NHS England’s Digital Academy for Health and Care has commissioned The Chartered Society of Physiotherapy (CSP), to develop “an online, interactive learning resource which introduces allied health professionals (AHPs) across the UK to health informatics, and how technology can support their work”.
CSP is to work in collaboration with Keele University and other AHP professional bodies to develop the platform, which will be supported with “examples of practical application across the 15 AHPs”. Whilst the learning will be hosted on the elearning for healthcare platform, it will be accessible to all AHPs in the UK, regardless of where they are based, their employment sector and their experience.
The platform comes as both the 2016 Watcher Report and 2019 Topol Review commented on digital technology, that “gaps in competence, reinforced by lack of specific and relatable clinical examples are amongst the reasons for it not being mainstream in the delivery of healthcare”. The NHS’s Long Term Plan also identified the “need to develop competence, confidence and motivation in the use of digital technology”.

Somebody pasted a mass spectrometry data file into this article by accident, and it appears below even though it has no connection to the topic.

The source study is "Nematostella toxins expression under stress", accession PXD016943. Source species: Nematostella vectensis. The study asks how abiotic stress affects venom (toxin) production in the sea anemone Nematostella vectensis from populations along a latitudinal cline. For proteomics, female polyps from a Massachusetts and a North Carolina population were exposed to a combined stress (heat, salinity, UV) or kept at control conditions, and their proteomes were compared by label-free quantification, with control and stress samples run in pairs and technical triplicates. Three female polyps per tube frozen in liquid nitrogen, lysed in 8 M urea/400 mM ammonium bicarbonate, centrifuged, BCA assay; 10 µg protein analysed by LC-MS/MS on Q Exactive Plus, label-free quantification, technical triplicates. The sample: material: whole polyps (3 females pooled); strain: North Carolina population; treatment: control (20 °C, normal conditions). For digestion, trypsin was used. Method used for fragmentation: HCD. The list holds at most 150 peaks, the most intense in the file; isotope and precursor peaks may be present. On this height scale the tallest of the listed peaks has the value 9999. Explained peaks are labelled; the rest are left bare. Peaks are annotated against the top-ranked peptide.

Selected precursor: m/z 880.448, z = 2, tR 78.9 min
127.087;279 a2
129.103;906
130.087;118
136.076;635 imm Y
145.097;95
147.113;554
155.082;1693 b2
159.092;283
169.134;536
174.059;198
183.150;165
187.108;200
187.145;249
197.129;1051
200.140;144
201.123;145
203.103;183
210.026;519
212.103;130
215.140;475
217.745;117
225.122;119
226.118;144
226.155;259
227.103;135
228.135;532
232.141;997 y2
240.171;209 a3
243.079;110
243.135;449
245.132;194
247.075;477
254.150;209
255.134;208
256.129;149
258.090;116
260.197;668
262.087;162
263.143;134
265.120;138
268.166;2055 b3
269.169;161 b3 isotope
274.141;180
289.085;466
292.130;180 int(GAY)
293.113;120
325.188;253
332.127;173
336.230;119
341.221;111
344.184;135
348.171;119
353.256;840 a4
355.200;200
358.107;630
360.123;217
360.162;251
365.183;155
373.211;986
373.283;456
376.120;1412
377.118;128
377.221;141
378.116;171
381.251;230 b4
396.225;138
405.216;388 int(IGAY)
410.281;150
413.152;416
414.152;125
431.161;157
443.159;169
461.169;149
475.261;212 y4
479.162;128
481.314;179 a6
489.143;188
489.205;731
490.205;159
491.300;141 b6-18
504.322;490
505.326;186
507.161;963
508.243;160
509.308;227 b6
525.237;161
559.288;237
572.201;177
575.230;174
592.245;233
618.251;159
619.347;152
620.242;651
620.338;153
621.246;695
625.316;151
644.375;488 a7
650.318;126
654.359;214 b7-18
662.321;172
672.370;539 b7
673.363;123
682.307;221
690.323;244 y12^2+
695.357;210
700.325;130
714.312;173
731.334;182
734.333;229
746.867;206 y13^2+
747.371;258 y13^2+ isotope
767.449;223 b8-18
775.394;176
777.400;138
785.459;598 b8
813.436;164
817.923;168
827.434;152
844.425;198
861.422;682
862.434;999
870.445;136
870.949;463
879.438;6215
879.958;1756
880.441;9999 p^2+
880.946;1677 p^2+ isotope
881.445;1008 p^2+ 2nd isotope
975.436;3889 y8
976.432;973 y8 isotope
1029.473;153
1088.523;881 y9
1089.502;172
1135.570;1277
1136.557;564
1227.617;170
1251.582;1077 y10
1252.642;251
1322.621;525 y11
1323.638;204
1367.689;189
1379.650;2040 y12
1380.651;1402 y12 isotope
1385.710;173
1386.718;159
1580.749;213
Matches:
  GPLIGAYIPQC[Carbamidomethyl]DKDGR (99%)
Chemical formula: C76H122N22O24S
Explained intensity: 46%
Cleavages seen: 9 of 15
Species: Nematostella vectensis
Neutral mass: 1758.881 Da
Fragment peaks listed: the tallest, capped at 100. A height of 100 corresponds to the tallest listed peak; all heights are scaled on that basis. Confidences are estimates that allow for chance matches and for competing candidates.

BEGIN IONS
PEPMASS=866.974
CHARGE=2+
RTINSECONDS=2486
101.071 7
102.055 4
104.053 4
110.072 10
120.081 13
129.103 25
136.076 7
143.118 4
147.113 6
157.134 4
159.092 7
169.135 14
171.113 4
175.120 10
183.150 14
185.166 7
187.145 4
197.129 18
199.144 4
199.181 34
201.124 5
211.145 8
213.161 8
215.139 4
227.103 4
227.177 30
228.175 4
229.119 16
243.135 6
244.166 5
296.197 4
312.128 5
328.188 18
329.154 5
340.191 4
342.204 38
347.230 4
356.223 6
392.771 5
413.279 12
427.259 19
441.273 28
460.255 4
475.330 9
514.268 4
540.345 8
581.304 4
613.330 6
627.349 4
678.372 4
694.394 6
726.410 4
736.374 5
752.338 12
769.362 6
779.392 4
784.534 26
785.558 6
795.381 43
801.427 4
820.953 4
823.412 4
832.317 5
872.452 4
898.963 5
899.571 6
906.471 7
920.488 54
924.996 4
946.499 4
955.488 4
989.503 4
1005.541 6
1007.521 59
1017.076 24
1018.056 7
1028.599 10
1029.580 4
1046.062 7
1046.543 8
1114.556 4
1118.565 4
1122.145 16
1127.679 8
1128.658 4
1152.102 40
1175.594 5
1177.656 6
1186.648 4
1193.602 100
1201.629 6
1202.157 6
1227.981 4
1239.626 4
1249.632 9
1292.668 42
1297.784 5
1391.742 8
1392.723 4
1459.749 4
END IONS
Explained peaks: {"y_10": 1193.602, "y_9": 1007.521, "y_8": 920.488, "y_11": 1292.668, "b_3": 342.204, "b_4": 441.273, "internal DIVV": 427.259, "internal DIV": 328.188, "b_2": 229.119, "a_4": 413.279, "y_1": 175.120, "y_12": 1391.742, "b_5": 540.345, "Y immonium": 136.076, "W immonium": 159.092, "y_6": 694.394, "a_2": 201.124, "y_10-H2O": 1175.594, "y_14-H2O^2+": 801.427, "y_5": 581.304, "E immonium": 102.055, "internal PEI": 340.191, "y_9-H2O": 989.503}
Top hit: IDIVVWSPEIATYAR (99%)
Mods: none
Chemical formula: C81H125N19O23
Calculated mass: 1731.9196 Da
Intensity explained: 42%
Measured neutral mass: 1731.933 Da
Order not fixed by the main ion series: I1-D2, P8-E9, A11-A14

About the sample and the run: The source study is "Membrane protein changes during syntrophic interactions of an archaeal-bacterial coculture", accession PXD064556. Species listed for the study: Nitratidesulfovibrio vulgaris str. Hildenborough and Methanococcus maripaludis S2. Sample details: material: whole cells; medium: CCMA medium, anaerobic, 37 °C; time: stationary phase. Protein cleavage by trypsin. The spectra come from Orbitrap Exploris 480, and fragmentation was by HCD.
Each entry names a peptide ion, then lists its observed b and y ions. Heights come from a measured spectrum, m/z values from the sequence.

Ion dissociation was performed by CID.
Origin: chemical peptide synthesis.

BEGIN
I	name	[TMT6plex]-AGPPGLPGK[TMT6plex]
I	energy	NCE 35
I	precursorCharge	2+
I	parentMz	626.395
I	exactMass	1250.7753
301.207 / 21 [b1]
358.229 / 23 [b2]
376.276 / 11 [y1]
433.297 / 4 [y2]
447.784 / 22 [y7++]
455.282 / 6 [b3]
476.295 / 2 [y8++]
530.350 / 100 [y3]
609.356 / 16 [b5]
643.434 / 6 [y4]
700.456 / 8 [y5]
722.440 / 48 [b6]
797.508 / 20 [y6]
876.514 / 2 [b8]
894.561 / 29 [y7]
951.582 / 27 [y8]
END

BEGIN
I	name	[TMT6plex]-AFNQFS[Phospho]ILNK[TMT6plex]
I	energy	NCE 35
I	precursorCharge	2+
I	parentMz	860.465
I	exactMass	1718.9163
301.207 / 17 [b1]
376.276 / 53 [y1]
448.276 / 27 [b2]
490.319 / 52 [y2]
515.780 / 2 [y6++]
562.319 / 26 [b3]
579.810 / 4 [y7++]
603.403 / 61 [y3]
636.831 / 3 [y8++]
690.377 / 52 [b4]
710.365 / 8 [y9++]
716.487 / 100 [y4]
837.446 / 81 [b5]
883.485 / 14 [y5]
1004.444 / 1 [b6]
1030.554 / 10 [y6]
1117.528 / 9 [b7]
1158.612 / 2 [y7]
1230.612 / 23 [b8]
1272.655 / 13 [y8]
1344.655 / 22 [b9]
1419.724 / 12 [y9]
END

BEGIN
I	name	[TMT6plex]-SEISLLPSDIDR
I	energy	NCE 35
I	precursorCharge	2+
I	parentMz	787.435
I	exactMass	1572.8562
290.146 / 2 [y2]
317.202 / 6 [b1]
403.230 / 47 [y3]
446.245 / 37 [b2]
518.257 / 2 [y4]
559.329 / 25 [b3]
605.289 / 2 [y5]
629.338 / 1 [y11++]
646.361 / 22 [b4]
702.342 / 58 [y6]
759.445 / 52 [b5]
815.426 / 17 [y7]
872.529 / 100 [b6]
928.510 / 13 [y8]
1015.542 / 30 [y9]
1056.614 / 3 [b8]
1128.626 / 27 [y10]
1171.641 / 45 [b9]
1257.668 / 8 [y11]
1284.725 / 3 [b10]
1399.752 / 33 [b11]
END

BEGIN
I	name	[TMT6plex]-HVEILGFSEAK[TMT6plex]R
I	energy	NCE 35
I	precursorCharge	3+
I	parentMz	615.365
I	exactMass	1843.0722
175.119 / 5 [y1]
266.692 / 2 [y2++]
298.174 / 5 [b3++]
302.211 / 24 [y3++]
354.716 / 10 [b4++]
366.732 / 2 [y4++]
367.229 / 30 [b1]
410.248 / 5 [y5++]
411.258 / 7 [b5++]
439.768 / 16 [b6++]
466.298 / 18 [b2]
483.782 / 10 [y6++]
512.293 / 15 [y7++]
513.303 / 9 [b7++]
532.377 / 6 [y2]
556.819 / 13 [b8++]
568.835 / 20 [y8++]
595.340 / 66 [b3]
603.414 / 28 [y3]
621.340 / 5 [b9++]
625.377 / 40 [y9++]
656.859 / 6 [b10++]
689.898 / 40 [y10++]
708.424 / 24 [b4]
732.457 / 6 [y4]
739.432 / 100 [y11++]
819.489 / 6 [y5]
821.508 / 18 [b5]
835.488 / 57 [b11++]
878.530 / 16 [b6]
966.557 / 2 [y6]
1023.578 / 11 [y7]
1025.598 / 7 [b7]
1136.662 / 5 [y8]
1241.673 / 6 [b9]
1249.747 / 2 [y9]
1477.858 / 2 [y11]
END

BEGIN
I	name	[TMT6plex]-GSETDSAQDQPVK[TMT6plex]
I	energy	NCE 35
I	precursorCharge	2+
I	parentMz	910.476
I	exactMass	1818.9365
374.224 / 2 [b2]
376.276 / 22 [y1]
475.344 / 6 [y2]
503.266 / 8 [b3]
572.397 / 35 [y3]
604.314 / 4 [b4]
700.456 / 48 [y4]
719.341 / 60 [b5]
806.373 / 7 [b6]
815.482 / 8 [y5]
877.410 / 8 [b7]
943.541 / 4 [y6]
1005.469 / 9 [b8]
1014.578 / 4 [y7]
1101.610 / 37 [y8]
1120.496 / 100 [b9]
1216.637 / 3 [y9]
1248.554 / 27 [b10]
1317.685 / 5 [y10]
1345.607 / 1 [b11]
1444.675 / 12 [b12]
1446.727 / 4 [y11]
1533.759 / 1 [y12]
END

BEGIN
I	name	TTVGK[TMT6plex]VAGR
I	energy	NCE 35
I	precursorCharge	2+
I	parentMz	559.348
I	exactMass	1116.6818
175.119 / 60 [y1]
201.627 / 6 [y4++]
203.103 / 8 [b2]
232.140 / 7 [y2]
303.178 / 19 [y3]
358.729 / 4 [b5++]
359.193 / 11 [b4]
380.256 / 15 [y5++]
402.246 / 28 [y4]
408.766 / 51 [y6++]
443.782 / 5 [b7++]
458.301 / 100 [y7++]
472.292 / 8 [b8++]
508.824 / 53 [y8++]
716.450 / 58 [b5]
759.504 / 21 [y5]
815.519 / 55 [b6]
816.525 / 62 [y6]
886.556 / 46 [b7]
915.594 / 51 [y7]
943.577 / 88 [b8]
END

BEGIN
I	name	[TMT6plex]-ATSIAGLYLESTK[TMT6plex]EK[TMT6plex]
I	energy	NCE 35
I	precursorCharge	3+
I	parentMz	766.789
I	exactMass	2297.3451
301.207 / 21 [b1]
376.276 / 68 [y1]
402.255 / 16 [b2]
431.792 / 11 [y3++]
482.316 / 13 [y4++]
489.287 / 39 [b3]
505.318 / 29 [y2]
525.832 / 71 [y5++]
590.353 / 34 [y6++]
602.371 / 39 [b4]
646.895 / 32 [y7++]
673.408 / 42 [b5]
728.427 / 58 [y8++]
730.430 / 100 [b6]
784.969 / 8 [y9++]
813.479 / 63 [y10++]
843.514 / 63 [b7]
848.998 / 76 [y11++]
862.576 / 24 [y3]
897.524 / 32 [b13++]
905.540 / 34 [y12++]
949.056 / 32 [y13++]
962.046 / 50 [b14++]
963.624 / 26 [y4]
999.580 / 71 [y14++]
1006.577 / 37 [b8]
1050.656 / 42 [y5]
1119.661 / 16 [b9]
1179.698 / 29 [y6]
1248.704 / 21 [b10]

James Freed, deputy director for The Digital Academy for Health and Care, commented: “Digital is increasingly part of the delivery of high-quality health and social care services. Equipping our workforce with the knowledge and skills needed to improve services, including through the use of technology, is a vital part of that process. At The Digital Academy for Health and Care, we are delighted to support the development of this course aiming to start the process for the AHP workforce.”
In May, our panel session with Jeffrey Wood, deputy director of ICT at The Princess Alexandra Hospital NHS Trust; Daniel Johnston, senior clinical workflow specialist at Imprivata and registered staff nurse at Cambridge University Hospitals NHS Foundation Trust; and Henrietta Mbeah-Bankas, head of blended learning and digital learning and development at NHS England; focused on developing digital skills and preparing the workforce for digital roles.
Also in May, we covered NHS England’s review of the current status of digital technology and skills in health and care education, which highlighted the digital technologies and methodologies currently in use to deliver education and the types of digital skills required by faculty staff.